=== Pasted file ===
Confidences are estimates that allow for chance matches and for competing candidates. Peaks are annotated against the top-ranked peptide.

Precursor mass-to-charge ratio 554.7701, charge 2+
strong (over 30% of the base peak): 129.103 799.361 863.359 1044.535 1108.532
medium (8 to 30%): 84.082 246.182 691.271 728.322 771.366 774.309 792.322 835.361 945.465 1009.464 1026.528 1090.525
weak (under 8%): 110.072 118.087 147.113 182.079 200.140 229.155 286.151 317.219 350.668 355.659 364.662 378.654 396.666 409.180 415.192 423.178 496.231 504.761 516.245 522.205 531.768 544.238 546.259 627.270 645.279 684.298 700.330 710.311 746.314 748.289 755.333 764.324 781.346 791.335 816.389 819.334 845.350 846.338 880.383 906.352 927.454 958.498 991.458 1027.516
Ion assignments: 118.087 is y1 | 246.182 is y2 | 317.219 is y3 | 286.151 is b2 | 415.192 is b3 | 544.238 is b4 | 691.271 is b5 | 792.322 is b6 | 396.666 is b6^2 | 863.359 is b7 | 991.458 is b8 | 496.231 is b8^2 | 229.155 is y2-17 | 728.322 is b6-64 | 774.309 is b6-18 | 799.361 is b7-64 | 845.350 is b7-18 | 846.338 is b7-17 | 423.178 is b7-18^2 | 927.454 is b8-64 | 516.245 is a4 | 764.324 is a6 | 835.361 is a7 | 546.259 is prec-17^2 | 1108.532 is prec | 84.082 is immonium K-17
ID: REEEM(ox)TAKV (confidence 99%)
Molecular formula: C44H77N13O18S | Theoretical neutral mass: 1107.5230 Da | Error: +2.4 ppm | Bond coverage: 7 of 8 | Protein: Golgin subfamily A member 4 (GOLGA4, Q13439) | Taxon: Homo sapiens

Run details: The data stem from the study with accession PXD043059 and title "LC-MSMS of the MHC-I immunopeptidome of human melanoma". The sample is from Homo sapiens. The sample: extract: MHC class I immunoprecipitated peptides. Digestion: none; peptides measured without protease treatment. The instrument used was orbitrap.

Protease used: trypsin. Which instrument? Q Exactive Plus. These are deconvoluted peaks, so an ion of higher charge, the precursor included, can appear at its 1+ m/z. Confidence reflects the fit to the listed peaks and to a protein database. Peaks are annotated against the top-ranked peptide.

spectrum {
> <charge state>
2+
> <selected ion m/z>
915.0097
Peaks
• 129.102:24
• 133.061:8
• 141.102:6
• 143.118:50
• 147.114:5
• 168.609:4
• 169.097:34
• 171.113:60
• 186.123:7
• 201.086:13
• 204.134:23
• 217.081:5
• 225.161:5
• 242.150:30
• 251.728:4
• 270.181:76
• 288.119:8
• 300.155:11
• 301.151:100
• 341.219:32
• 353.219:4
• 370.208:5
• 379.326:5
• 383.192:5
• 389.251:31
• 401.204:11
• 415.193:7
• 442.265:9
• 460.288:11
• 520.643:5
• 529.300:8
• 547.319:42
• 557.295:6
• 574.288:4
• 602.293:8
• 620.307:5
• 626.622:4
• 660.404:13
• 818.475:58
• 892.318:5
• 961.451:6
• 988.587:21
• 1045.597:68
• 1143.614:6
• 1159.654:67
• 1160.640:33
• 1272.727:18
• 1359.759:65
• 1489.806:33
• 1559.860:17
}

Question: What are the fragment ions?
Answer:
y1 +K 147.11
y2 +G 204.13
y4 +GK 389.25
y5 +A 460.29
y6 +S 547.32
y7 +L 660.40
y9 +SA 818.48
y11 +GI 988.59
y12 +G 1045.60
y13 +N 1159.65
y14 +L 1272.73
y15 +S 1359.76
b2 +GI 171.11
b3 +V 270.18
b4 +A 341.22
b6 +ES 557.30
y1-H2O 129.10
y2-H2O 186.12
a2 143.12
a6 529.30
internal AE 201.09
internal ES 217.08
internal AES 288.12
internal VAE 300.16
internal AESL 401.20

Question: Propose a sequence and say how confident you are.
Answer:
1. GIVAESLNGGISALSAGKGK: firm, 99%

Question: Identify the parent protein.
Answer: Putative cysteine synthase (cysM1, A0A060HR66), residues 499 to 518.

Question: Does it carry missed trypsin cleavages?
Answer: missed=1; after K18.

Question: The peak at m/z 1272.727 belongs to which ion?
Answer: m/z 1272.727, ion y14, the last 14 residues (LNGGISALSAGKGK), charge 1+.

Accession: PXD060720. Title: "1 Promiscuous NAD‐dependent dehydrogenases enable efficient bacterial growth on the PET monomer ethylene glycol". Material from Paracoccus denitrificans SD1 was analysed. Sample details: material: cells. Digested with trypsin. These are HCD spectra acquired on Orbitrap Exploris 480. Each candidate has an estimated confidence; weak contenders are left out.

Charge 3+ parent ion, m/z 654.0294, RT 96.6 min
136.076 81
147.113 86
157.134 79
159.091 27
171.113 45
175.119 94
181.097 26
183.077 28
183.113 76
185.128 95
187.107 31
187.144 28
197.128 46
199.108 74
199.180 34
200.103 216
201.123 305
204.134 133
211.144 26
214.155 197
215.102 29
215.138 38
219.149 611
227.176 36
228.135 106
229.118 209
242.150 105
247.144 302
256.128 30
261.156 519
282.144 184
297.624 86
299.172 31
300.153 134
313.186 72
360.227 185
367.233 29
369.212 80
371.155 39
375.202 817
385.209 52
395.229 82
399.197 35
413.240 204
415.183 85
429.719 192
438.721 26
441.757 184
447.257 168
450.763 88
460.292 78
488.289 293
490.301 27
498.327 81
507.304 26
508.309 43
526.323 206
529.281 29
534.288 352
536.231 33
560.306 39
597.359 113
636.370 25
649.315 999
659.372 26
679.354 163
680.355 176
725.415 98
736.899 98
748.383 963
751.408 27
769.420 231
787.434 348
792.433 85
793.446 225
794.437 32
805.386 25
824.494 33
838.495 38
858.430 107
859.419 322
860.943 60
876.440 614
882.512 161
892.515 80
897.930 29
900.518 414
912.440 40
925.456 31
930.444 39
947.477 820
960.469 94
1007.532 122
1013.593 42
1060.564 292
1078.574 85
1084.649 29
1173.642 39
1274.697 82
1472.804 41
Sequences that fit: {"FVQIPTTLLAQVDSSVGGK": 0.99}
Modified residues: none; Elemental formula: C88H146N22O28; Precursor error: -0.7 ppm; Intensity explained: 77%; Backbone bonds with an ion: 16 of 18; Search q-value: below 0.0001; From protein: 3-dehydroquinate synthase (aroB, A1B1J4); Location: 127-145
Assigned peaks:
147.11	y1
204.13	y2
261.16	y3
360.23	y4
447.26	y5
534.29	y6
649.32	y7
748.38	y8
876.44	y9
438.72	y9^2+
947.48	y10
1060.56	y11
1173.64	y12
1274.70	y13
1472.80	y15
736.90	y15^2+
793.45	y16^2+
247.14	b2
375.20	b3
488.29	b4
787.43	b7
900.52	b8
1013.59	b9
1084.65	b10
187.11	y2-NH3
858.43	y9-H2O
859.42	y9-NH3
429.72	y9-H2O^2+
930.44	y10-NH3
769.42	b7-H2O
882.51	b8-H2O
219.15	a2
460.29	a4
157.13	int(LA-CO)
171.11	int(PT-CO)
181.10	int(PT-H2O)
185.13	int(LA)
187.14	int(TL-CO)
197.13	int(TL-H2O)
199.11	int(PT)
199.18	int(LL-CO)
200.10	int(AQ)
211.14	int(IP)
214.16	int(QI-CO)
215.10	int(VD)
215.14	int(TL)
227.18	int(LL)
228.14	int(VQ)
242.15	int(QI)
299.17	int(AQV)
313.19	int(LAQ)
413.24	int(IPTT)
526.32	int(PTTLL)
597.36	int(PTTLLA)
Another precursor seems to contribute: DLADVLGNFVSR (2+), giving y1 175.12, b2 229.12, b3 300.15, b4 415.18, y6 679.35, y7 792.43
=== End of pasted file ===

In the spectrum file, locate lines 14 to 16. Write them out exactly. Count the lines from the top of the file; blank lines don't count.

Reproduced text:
> <selected ion m/z>
915.0097
Peaks